Do whale sharks attack humans?

Do whale sharks attack humans? No, whale sharks do not attack humans. Whale sharks are actually one of the most gentle and benign open water creatures, allowing for people to closely approach and touch them and sometimes even ride on their backs without reacting aggressively or initiating any attacks towards them. 

Whale Sharks: The Gentle Giants

Whale sharks are easily one of the largest specimens of the animal kingdom that currently inhabit the world oceans.

Mature males and females, gentle as they are, can reach maximum bodylengths of 21 meters, although most specimens found in the wild rarely exceed the 12 meters mark, and can weigh a staggering 34 tons (or 31,000 kg). Simply put, they can weigh up to 68,000 lb or nearly the equivalent of 500 adult humans.

At this size, whale sharks proudly boast the titles for being: the largest living species of fish in the world, the largest living species of shark in the world, and the largest non-mammalian vertebrate that currently roams the surface of the earth. 

Despite this impressive enormity in body length and weight however, whale sharks are surprisingly one of the most gentle and benign dwellers of the tropical oceans and this may be partly thanks to their unconventional choice of forage.

Whale sharks feed primarily on some of the tiniest organisms of the oceans called planktons, zooplankton to be precise. Some scientists argue that the whale shark forage doesn’t only restrict to these tiny-millimeter sized organisms, but also contains phytoplankton and other small nektonic organisms found on the surface of the waters they inhabit.

Whether true or false is not something we are going to debate further here as the nature of the argument completely protrudes out of the article’s context.

The only thing you actually need to bear in mind is that whale sharks generally forage on some of the tiniest organisms found in the open waters, some are even tinier than a millimeter.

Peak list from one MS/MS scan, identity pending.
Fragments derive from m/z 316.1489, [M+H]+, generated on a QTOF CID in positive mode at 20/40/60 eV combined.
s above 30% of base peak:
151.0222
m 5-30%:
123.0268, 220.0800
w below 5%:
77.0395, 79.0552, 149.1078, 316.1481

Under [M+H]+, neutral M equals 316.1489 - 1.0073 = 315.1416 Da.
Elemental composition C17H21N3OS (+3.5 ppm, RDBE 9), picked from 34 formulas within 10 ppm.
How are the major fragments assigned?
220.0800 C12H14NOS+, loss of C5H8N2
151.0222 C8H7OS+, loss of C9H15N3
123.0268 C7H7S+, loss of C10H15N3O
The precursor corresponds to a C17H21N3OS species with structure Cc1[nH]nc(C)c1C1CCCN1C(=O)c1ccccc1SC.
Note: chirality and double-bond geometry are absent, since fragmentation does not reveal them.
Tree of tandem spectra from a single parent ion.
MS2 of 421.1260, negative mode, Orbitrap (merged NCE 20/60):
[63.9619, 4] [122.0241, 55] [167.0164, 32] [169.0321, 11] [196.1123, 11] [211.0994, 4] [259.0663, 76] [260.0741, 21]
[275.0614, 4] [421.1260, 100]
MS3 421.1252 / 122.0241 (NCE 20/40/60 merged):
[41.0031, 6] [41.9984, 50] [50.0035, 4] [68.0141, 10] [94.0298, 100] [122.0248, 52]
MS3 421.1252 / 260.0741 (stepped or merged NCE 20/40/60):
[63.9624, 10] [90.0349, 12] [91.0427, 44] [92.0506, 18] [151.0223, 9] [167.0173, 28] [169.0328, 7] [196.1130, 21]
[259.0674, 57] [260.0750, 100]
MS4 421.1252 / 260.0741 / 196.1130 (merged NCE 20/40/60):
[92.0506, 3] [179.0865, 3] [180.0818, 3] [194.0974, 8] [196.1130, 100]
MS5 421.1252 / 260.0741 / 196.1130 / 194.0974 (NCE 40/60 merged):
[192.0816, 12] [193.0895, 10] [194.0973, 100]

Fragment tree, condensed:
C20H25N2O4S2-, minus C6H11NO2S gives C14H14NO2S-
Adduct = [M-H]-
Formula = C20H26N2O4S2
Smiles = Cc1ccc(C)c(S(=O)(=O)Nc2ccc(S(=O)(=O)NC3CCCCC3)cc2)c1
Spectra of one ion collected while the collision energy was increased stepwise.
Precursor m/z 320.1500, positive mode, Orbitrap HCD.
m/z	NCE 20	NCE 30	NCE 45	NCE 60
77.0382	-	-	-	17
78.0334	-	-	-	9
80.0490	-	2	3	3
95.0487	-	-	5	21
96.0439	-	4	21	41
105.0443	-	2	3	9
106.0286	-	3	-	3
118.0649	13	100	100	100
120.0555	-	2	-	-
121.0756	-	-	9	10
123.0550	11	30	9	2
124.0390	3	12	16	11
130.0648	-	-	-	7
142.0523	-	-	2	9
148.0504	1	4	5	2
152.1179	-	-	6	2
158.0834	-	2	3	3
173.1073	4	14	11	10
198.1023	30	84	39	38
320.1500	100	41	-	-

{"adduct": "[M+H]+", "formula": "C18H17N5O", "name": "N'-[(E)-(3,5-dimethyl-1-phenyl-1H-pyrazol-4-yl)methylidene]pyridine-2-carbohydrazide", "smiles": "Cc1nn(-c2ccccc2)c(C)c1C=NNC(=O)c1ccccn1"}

Now back to our discussions, because whale sharks feed primarily and strictly on some of the tiniest organisms of the open waters, they have naturally and instinctively developed zero to naught appetite for larger sea organisms or those that look nothing like zooplankton or nektons.

Humans look nothing like planktons and nektons, both in size and appearance and so they are absolutely and completely spared from the dinner plates of whale sharks.

If you want to learn more about how whale sharks feed on planktons, you can read our article explaining the diet of whale sharks.

Whale shark behaviour towards divers

To put it short, whale sharks are extremely cool, calm and collected towards divers swimming alongside them including those attempting to investigate them.

No intentional, reprisals or predatory attacks have been recorded anywhere in the world from eco-touristic centers or from fishermen.

Many people instead, have swum very closely with whale shark, both the small, medium and the larger ones without encountering any problems at all.

Some people have even hugged, touched and ridden their backs and bodies without the whale sharks reacting aggressively or trying desperately to ward off the humans.

Some sharks, especially the juveniles, seem to even enjoy the company of diving charters and even of the divers themselves.

In many cases where the whale sharks feel overly disturbed by the people swimming around them as they forage, they simply dive or flee away from the vicinity without showing much excitement or aggression.

Often, whale sharks approach divers out of curiosity in order to examine and investigate them, but they usually divert away after a short while and begin to forage for planktons elsewhere.

There are many reported incidents of whale sharks butting sprotfishingboats or even fishermen canoes while foraging on the surface of the ocean, possibly because they got excited by hooked fishes being played from the boats or by baits thrown out into the ocean.

But on normal situations and circumstance, whale sharks have never been recorded intentionally doing this, rather, they only approach closer to boats to inspect them momentarily, after which they divert away to continue foraging for planktons elsewhere. On the flip side however, inadvertent ramming of whale sharks by ships and boats as they swim on the surface or bask have been recorded in many places around the world.

More interesting articles


Compagno, Leonard J. V. (26 April 2002). Sharks of the World: An Annotated and Illustrated Catalogue of Shark Species Known to Date: Bullhead, Mackerel and Carpet Sharks. 2. Food & Agriculture Organization of the United Nations (FAO). ISBN 978-92-5-104543-5.

Cite this Article (APA Format)

Bunu. (2020, June 7). Do whale sharks attack humans? Retrieved from

Leave a Comment